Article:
So I saw the movie Silver Linings Playbook (SLP) about half a year ago, and I still think about it from time to time. This film is a strong advocacy piece for the mental health community and has served as a real conversation starter on a topic that is often taboo and stigmatized.  In an interview with the director/screenwriter of SLP, David Russell, along with Bradley Cooper and Robert DeNiro, it was evident that SLP was a labor of love for all of them. David Russell’s son is bipolar, and plays a minor character/comic foil in the movie.  Robert DeNiro, whose father also suffered from mental illness, tears up during the interview — this guy with the gruff exterior has a super soft side!  Russell and Cooper visited Washington D.C. on the invitation of Vice President Joe Biden and Senator Debbie Stabenow, to lobby Congress for legislation to shore up the U.S. mental healthcare system as part of an effort to reduce gun violence. I had really wanted SLP to win Best Picture but it lost to Argo — I haven’t seen Argo and I’m sure it’s great, but was it a labor of love like SLP?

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What I really love about SLP is that, even though the two main characters Pat and Tiffany (played by Georgetown alumnus Bradley Cooper and Jennifer Lawrence) are supposed to be the ones who most obviously suffer from mental health issues, SLP is great at depicting how everyone, even “normal” high-functioning people, was a bit whacked out and how their own realities don’t quite line up with Reality. I think this is an overall reflection of how we all have our own blind spots to logic and level-headed rationale; it’s just that some might have more blind spots than others, or are less adept at hiding them.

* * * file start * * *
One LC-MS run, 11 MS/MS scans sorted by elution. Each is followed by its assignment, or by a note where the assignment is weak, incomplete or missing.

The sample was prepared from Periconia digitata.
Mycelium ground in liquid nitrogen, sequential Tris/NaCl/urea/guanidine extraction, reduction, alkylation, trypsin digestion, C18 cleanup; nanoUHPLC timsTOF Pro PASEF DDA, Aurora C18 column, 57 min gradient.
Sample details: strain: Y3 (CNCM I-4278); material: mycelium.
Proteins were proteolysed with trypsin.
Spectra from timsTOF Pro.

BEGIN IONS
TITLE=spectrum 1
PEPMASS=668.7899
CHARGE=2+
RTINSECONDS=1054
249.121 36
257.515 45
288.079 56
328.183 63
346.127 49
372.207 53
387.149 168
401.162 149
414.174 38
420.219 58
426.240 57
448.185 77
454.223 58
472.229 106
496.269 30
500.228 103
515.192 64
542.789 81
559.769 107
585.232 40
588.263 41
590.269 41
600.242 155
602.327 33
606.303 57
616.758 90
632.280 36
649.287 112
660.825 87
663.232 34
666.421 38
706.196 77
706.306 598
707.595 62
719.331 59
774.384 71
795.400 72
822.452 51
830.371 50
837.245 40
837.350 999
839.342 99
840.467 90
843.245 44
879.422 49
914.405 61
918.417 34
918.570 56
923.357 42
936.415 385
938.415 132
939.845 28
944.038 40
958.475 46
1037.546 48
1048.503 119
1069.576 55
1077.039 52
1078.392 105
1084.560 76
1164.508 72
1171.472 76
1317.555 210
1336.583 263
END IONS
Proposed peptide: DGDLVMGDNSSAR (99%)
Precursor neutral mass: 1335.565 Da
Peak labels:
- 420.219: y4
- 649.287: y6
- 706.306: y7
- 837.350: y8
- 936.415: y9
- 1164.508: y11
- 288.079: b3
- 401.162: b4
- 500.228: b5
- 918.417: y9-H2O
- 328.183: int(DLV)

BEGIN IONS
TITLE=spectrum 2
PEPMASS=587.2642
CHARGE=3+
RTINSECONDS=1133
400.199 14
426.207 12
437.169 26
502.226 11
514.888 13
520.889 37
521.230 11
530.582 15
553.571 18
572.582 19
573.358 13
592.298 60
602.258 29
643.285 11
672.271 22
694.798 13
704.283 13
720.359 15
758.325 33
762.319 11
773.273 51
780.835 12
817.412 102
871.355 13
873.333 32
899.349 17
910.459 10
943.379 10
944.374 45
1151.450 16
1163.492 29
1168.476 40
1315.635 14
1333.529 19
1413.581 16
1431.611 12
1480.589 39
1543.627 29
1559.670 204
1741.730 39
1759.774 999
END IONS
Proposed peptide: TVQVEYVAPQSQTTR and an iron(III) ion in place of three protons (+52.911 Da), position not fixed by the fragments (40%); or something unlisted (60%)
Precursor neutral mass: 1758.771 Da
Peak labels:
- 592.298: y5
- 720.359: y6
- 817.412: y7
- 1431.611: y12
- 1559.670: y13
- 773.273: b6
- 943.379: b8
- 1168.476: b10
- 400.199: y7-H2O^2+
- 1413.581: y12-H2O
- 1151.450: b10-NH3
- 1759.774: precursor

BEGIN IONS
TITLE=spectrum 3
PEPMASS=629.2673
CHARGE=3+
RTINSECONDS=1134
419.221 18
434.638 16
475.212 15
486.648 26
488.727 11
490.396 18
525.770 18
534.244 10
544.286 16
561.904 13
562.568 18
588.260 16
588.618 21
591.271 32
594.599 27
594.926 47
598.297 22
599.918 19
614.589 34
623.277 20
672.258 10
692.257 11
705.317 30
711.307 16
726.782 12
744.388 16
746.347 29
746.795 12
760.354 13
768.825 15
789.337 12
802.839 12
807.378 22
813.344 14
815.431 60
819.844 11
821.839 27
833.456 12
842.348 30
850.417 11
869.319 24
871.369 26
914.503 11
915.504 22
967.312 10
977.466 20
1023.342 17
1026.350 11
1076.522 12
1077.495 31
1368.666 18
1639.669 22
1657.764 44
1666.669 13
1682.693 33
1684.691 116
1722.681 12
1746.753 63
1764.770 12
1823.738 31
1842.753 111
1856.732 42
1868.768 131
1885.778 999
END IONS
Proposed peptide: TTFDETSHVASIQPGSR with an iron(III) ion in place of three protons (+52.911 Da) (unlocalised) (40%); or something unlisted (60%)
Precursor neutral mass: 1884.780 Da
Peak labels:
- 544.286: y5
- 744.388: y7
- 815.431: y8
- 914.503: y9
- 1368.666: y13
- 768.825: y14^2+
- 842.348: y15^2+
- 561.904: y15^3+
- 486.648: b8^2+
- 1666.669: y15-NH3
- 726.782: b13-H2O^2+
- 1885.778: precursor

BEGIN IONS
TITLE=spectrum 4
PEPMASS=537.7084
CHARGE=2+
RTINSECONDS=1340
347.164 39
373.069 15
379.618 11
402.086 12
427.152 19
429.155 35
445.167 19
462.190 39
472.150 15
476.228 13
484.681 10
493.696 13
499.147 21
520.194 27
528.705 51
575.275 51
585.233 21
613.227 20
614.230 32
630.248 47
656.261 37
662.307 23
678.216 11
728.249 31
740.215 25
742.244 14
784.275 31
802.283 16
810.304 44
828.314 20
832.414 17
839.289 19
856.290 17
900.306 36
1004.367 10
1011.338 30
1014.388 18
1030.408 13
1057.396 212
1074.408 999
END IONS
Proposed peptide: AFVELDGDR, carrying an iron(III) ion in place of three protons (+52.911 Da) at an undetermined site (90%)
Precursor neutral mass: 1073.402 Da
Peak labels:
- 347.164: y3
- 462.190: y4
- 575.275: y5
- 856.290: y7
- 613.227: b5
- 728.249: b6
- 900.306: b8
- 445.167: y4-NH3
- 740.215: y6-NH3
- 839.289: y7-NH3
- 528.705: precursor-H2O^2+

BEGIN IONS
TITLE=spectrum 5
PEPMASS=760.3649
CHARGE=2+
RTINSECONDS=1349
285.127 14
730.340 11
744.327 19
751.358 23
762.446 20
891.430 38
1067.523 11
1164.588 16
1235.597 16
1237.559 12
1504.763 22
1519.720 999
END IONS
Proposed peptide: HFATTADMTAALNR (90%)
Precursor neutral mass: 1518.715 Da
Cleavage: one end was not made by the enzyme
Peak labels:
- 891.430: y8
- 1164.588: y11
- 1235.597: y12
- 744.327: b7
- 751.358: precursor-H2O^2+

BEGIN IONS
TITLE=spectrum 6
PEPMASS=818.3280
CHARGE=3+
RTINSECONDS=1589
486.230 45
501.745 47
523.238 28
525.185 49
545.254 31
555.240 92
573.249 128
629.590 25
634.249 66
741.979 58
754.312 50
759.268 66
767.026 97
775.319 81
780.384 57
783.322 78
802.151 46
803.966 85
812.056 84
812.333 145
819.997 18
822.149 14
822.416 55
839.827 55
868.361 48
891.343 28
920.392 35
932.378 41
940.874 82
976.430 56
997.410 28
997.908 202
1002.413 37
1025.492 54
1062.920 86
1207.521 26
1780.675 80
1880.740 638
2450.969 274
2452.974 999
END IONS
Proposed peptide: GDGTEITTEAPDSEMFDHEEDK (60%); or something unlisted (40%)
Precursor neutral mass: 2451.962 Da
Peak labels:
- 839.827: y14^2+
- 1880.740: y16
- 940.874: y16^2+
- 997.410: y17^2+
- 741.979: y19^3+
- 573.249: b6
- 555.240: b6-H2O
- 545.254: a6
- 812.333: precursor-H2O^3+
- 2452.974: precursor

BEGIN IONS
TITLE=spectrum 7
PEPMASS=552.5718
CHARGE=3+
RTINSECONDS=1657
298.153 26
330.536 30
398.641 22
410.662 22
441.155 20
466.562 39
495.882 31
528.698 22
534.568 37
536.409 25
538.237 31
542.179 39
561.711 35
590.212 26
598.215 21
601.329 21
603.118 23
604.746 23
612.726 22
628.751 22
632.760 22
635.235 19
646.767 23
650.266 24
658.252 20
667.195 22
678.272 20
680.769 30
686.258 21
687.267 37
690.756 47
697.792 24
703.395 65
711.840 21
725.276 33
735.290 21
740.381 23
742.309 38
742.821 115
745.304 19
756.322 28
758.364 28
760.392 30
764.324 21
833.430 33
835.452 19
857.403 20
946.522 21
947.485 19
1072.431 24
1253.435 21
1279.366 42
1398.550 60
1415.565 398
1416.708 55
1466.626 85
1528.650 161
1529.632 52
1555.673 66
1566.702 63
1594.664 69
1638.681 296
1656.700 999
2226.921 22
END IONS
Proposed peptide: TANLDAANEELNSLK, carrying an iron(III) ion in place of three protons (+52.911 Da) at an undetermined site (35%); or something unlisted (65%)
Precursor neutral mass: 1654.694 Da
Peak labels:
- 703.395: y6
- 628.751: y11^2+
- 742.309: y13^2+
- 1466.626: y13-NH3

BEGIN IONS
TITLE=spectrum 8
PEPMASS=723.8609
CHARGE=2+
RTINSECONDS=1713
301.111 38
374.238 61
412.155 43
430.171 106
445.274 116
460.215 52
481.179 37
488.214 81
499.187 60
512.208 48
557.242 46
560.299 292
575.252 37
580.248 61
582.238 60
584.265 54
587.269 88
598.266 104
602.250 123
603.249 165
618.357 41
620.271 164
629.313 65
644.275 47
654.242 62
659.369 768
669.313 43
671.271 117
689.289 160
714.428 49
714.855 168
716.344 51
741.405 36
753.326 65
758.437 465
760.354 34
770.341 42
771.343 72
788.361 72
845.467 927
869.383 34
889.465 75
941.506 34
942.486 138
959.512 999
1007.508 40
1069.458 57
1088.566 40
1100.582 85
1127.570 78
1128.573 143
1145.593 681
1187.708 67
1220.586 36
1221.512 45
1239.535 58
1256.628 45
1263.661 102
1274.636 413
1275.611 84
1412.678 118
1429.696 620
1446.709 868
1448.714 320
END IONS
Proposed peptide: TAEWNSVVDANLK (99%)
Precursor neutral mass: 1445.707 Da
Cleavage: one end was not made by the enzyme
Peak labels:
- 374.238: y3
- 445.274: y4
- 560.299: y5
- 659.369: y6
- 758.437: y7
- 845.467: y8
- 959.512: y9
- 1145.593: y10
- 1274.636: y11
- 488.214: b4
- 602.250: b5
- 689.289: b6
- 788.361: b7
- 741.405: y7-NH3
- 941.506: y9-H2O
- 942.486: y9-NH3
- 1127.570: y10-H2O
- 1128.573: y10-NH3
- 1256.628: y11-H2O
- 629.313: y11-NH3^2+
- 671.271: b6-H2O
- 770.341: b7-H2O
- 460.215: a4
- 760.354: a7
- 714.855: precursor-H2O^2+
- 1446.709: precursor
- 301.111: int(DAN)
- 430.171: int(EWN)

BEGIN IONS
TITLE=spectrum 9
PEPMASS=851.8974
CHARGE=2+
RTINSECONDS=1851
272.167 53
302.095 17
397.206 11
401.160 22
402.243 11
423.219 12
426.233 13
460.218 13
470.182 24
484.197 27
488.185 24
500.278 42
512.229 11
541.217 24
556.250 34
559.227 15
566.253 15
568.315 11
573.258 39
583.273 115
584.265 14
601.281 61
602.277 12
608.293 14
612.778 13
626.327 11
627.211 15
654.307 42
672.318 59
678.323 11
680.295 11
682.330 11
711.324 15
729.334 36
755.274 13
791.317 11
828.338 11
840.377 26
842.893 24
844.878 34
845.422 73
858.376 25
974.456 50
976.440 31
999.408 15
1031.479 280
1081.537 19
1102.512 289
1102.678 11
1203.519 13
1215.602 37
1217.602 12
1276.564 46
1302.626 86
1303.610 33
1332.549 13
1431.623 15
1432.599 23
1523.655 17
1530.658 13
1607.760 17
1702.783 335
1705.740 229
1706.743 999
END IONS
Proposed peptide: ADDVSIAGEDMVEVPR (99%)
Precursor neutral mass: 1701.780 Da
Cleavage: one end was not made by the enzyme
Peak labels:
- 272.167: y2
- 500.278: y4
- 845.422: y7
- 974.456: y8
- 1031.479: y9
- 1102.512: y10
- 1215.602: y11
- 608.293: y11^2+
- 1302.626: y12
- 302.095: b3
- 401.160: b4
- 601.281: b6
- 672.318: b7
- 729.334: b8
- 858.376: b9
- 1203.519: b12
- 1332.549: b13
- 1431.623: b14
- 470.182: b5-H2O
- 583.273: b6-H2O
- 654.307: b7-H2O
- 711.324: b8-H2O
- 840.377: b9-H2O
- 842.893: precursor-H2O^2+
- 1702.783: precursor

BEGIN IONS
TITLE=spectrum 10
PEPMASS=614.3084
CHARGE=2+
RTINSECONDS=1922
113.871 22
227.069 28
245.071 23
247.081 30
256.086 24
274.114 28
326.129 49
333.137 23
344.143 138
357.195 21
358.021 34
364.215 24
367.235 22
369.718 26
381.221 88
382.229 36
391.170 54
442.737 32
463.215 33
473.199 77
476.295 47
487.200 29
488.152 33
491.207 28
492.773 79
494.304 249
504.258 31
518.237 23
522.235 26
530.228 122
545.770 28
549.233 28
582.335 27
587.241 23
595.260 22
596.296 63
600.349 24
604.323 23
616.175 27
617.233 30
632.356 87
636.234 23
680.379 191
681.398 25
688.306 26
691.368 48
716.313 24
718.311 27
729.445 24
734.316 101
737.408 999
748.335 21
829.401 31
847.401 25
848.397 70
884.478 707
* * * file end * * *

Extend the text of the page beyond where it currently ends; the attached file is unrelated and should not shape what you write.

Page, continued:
[SPOILER ALERT]

Pat’s father, Pat Sr. (Robert DeNiro), is addicted to gambling, and is a huge fan of (and likes to bet on)  the Philadelphia Eagles football team. He superstitiously points his TV remote controls in a certain direction, believing that this will help the Eagles win games. He sends Pat to see a game (thinking that his son is good “juju” for the Eagles to win), and it’s a disaster: Pat ends up getting into a brawl to defend his brother, the Eagles lose, and Pat Sr. loses his fortune on a bet. Pat Sr. lashes out at Pat, saying that Pat has been spending too much time with Tiffany practicing for a dance competition. Tiffany appears and plays along by Pat Sr’s rules of “logic” about good/bad juju – she starts listing out all the Eagles’ games where they won — and notes that Pat has been practicing with Tiffany all of those times. Then, as the clincher, she observes that Pat’s new motto, “Excelsior,” is the motto for New York State, and the New York GIants were the ones who defeated the Eagles in this last game. Pat’s brother, who is a lawyer, says to Pat Sr., “Dad, she makes sense,” and in the crazy world of football and the Eagles, she does make sense. And she wins Dad over by entering into his crazy version of reality.

So that’s one example of where sense and real life diverge. In this case, it is amusing and endearing. In other cases, it is messy and destructive. This describes the human condition, and. SLP holds it all in tension. In one particularly moving scene, Pat Sr. wakes Pat, and he starts crying (Robert DeNiro actually added the tears — they weren’t scripted), and sharing with his son about how sorry he is for not spending more time with Pat when he was young — Pat Sr. admits that he just didn’t know how to handle his son’s wild mood swings (at the time, undiagnosed bipolar), so he avoided Pat.

Tiffany and Pat fall in love (major spoiler), and it’s not because both of them have somehow become whole and healed of their mental illnesses, but this love occurs in the midst of their gritty reality, which makes their relationship so redemptive and authentic. It’s not a happily-ever-after saccharine ending to a fairy tale where both characters are transformed from toads, pumpkins, beasts, marshmallows, or whatever, into a handsome prince and beautiful princess (even though they are undoubtedly both very attractive people), but it’s satisfying because they are both the same in essence as they were before and yet there is healing and transformation through their joy and companionship, bonded through common pain and suffering.

(P.S. – My commentary here is not doing this film justice, so go see SLP for yourself!)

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